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 Double Crusie

Presented here, an exceptional piece of early lighting.  It is called a "Double Crusie" and while the word "crusie" is not to be found in the Oxford Dictionary; "cruse" is defined as an oil container and the word was so used by the the translators of the St. James version of the Bible according Thwing in Flickering Flames.  He goes on to say that "Crusie", however is an accepted Scotch term and the lamp itself is described by James Barrie in Auld Licht Idylls but with a slightly different spelling." 

"The cruizey was all the light Thrums had in those days although it is only to be seen now in a few old houses in the glens . . . It is shaped like the palm contracted and deepened to hold liquid.  Whale oil was used and the wick was a rush which was sold by herd's boys at a halfpenny the bundle.  This iron (lamp) was placed in another slightly larger one but of the same shape, for in time the oil dripped over the upper lamp.  The whole was then hung by a cleek or hook close to the person using it."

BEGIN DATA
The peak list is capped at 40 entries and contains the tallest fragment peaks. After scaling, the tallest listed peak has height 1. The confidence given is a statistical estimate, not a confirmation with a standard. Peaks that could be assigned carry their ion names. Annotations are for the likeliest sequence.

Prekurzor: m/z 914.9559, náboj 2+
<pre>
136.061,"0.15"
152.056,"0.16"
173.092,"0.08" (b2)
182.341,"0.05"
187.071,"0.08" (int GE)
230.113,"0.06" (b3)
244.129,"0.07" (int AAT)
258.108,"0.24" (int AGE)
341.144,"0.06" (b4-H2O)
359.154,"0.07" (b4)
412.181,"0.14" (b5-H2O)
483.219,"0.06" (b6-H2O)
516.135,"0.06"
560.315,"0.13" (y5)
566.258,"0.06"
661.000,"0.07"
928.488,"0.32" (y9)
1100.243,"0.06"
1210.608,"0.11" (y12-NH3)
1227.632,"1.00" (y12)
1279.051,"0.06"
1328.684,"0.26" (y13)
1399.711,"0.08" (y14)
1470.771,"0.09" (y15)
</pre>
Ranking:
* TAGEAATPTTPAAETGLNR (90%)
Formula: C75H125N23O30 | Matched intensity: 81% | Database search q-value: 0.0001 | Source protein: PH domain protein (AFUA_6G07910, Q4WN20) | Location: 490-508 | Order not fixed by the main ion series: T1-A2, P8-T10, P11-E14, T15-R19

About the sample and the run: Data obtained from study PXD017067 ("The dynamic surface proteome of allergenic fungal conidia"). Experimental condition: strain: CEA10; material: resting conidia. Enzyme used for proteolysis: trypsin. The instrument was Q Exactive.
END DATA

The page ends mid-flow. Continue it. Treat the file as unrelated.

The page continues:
This particular Double Crusie is perhaps the nicest we have ever seen.  It exemplifies the work of the Blacksmith at its finest and best of all, it is complete!  Many times the top pan became separated from the bottom or the hanging hook is missing.  This lamp stands 8" tall and has a very fine surface patina.  Incised lines add further decoration to the Thistles which are found at the top of each of the pans. This certainly was not a production item as most all crusies seen were very utilitarian and very plain.  This lamp is a very special piece and will be the star of any early lighting collection or a wonderful stand alone piece.  If you only had one Double Crusie, you would be hard pressed to find a better one. 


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